There was a very interesting plenary talk at ICRA 2009 about "Computational Cameras" given by Prof. Shree Nayar of Columbia University. A video of the plenary is included below, as well as a discussion of some of its contents -- from assorted pixel techniques for high dynamic range to flexible depth of field photography -- all very cool stuff! These developments are particularly relevant to robotics, as cameras are probably the most ubiquitous sensors encountered. This video was made available in the ICRA 2009 podcasts. While there is a large push for open-access journals / conferences, freely-available recordings of conference talks is even more lacking. As I find these more entertaining than television, I really hope this becomes a common trend (perhaps the RSS committee members are watching...?).
For those who just want to watch the video, here it is:
In essence, a computational camera can be thought of as follows (from Columbia's Computer Vision Laboratory)
If a camera can sample the light field in a way that is radically different from the traditional camera, new and useful forms of visual information can be created. This brings us to the notion of a computational camera, which embodies the convergence of the camera and the computer. It uses new optics to map rays in the light field to pixels on the detector in some unconventional fashion. In all cases, because the captured image is optically coded, interpreting it in its raw form might be difficult. However, the computational module knows everything it needs to know about the optics. Hence, it can decode the captured image to produce new types of images that could benefit a vision system - either a human observing the images or a computer vision system that analyzes the images to interpret the scene. Computational cameras can be designed to explore a variety of imaging dimensions in ways that are difficult to do with the traditional camera. The imaging dimensions include spatial resolution, temporal resolution, spectral resolution, field of view, dynamic range and depth.
Several academic and industrial research teams around the world are developing a variety of computational cameras. In addition, there are some well-established imaging techniques that naturally fall within the definition of a computational camera. A few examples are integral imaging for capturing a scene's 4D light field, coded aperture imaging for enhancing an image's signal-to-noise ratio, and wavefront coded imaging for increasing the depth of field of an imaging system. Finally, several research teams are also developing computational image detectors that perform image sensing as well as early visual processing.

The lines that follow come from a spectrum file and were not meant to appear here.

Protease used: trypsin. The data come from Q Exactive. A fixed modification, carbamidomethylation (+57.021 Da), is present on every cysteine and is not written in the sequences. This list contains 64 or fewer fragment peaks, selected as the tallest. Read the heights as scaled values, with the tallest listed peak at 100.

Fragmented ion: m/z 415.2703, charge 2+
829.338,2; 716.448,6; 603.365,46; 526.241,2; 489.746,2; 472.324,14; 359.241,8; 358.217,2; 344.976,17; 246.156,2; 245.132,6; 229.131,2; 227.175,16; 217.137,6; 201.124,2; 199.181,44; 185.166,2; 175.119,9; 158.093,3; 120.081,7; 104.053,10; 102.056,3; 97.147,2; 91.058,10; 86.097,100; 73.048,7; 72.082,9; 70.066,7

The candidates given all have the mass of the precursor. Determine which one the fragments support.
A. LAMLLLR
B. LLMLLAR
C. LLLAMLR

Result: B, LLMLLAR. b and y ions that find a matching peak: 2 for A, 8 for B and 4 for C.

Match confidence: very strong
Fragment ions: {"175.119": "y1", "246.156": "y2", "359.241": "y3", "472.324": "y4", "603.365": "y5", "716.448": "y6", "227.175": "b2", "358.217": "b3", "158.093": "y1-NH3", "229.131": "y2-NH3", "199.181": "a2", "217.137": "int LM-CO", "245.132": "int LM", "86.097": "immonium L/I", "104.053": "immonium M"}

Of the topics discussed by Dr. Nayar, I found the following two particularly clever -- but then again, I'm enamored by physical sensing...
We translate the detector along the optical axis during image integration. Consequently, while the detector is collecting photons for a photograph, a large range of scene depths come into and go out of focus. We demonstrate that by controlling how we translate the detector, we can manipulate the depth of field of the imaging system. In our prototype, the detector is mounted on a translation stage that is controlled by a micro-actuator.
After doing some fancy image processing (see paper) of the captured "Flexible Depth of Field" image, you get an image that has very good focus in both the foreground, background, and in between (right image) compared to a normal camera's foreground focus (left image).
There is more information on the flexible depth of field project page, including more sample images (and movies).
The basic idea is pretty simple: trade off raw resolution in RGB for higher dynamic range and multispectral response. This is done by generating a mask over the sensing element(s) that provides different levels of transparency and spectral response. Then computation is applied to reconstruct various image types (see paper).
We propose the concept of a generalized assorted pixel (GAP) camera, which enables the user to capture a single image of a scene and, after the fact, control the trade-off between spatial resolution, dynamic range and spectral detail. The GAP camera uses a complex array (or mosaic) of color filters.
More can be found on the project page.
Those are my two favorite projects; however, the radial image reconstruction project is also pretty cool (shown below).
I think any one of these computation camera projects would be extremely useful as a robot sensor, and combined they'd be even more powerful. You can find out more about all the projects discussed (and more) at Columbia University's Computer Vision Laboratory website.